WASHINGTON – Forestry and fire officials told a Senate subcommittee that federal, state and local firefighters need more funding, training and flexibility to effectively battle wildfires.
Witnesses before a Senate Homeland Security and Governmental Affairs subcommittee also called for an end to “fire borrowing,” the policy of transferring funds from one program account to pay for wildfire-fighting efforts.
The hearing came as crews were wrapping up efforts to stop the Slide Fire, which was fully contained Wednesday after burning 21,227 acres since May 20. That blaze alone took $10.2 million to contain, according to a report by the National Interagency Coordination Center.
Arizona has already seen more than 600 wildland fires so far this year, covering about 85,000 acres, according to the Southwest Coordination Center, an interagency incident support website.
Still, that is “normal” fire activity for the region, said U.S Forest Service Deputy Chief Jim Hubbard.
“Arizona and New Mexico are having normal activity,” said Hubbard in testimony to the committee. “But it’s busy.”
He said Arizona should see a decrease in wildfire activity next month, as California, Oregon and Nevada face harsher conditions.
“We’ll have surprises pop up all across the West, but those three states look particularly problematic,” Hubbard said.
Kevin O’Connor, an official with the International Association of Fire Fighters, suggested a pilot program to train local firefighters to battle wildland fires in high-risk areas.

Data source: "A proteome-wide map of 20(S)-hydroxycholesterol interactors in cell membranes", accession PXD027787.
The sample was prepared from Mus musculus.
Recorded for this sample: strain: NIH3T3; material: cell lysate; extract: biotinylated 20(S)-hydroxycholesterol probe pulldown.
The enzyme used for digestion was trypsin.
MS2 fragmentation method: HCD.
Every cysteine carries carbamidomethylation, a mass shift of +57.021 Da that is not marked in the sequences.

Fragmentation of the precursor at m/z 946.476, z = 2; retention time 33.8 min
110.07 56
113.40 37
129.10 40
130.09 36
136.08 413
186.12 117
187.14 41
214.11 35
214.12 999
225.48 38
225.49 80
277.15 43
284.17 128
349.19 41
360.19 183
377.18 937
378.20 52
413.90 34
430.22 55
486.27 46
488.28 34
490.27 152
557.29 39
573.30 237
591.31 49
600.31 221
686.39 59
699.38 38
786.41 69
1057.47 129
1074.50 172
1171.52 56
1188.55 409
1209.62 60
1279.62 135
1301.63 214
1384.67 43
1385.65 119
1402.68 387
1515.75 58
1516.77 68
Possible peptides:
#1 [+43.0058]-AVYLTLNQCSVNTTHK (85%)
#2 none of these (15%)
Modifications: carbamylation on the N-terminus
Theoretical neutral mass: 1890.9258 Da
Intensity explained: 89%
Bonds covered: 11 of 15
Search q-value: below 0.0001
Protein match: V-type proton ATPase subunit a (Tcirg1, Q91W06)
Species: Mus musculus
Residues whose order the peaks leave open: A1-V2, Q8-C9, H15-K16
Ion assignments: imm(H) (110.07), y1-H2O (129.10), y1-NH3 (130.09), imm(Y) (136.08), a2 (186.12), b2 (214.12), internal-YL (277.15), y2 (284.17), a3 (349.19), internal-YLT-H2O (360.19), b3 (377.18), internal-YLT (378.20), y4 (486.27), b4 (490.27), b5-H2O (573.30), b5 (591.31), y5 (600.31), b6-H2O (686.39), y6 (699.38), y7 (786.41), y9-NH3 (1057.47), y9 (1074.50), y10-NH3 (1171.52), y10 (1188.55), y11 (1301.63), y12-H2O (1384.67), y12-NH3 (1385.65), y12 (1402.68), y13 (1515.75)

O’Connor also called for a better understanding of the differences between challenges faced by structural and wildland firefighters. That could better protect fire professionals and prevent events such as the Yarnell Hill Fire, which claimed the lives of 19 Granite Mountain Hotshot firefighters, he said.
Sen. Mark Begich, D-Alaska, chairman of the Emergency Management Subcommittee, said wildfires are increasing as states face drier climates and droughts. He said even Alaska faced a warmer winter, with strong winds and low humidity leading to an early start to its fire season.
According to a document from the Theodore Roosevelt Conservation Partnership, the costs of wildfire suppression have increased at an average annual rate of 22.34 percent since 1985. It said fighting wildfires cost about $375.9 million more each year than was budgeted between 2004 and 2012 – funds that had to be borrowed from other accounts.
Hubbard said that is not likely to change this year.
William Dougan, national president of the National Federation of Federal Employees, said funding challenges need to be addressed as fire seasons start earlier and last longer.
“Historically federal agencies are given a budget of x million dollars,” he said. “When the money runs out agencies are forced to look else where in its budget.”
That creates a situation in which the Forest Service has to “rob everyone,” Begich said.
But Dougan said that cannot be allowed to continue, which is why it is “so important that we arm firefighters with the training and resources they need.”
“Six of the worst fire seasons since 1960 have occurred since 2000,” Dougan said. “Recognize that this is the new normal and account for it.”